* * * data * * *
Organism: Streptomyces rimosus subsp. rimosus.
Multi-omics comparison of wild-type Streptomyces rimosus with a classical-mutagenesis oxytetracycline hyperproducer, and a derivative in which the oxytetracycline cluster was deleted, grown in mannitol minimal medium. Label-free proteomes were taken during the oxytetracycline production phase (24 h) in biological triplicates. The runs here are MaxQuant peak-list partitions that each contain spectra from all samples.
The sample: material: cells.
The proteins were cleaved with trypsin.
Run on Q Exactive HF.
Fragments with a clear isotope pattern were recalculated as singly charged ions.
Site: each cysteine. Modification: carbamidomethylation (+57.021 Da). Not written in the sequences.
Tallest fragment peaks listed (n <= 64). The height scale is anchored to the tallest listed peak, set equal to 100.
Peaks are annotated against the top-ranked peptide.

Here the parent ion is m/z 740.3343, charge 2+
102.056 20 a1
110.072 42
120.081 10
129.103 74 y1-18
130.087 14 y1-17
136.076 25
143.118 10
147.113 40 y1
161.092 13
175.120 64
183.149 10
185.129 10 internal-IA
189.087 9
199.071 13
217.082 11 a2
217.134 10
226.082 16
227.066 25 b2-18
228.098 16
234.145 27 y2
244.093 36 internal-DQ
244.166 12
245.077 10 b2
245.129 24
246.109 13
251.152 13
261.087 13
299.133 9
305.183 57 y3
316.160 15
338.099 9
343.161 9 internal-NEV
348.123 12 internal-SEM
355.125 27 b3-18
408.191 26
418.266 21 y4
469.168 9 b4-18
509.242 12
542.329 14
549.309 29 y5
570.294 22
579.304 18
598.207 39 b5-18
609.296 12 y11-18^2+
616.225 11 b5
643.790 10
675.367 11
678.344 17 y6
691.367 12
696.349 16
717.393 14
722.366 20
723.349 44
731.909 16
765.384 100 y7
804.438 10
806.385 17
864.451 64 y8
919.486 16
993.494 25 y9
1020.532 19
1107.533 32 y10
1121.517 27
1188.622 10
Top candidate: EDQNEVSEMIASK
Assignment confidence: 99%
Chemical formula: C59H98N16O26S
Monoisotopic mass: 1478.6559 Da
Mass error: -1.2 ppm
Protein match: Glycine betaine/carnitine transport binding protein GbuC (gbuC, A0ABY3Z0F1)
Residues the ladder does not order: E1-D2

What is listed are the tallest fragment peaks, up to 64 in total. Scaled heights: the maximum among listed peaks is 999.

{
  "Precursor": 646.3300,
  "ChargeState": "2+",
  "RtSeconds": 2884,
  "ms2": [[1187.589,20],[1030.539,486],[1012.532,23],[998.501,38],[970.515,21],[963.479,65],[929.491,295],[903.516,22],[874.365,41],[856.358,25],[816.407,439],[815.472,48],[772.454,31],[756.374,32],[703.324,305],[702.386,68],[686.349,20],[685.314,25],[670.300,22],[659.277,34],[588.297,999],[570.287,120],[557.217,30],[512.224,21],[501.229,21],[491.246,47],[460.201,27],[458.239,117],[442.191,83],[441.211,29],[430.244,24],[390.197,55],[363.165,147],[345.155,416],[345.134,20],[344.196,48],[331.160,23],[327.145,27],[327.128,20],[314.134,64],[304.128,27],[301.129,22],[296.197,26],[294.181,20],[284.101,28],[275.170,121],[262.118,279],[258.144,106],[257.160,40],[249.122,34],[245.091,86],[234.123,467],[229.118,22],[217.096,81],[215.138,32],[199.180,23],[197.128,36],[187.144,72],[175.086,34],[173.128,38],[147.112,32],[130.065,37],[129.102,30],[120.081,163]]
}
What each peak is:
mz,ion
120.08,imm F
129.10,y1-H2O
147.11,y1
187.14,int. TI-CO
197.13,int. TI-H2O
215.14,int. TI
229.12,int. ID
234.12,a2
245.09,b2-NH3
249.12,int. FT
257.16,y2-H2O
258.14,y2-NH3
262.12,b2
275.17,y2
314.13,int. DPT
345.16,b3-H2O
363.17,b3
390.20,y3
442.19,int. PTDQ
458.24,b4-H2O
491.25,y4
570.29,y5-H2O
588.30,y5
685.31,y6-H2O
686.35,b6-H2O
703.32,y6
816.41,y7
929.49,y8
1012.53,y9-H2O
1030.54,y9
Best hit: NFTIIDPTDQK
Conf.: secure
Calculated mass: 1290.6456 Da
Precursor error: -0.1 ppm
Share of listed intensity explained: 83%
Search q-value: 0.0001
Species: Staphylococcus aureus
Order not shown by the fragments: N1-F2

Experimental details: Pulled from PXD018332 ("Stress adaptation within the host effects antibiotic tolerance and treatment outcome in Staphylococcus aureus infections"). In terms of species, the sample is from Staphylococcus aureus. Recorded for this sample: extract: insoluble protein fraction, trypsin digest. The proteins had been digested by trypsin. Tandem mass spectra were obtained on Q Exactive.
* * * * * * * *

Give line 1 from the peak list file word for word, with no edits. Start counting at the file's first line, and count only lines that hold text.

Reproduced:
Organism: Streptomyces rimosus subsp. rimosus.